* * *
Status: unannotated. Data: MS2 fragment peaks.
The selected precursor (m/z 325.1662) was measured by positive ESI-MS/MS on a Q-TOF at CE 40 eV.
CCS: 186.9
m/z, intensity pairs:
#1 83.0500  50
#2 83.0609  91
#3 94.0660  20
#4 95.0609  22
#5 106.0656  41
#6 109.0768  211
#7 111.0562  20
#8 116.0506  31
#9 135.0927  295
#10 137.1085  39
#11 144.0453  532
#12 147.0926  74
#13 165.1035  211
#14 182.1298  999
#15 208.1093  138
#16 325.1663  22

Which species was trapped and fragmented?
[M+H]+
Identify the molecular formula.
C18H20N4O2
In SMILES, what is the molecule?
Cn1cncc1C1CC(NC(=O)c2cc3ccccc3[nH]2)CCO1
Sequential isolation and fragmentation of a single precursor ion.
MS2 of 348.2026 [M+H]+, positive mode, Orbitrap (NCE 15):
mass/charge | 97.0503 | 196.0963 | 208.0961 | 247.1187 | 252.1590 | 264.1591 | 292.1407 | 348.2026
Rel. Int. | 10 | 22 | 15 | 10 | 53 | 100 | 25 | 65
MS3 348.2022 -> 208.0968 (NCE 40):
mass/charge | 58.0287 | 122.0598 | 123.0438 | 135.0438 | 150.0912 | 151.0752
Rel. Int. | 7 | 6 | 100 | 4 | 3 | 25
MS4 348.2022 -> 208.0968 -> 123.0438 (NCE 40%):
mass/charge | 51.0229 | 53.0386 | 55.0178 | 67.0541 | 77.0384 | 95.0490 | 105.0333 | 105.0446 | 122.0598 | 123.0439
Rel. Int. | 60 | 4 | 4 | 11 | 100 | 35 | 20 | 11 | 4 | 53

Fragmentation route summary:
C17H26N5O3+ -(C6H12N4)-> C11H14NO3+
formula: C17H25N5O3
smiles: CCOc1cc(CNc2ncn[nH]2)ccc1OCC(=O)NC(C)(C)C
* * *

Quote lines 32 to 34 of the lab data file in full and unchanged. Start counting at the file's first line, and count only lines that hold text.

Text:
mass/charge | 58.0287 | 122.0598 | 123.0438 | 135.0438 | 150.0912 | 151.0752
Rel. Int. | 7 | 6 | 100 | 4 | 3 | 25
MS4 348.2022 -> 208.0968 -> 123.0438 (NCE 40%):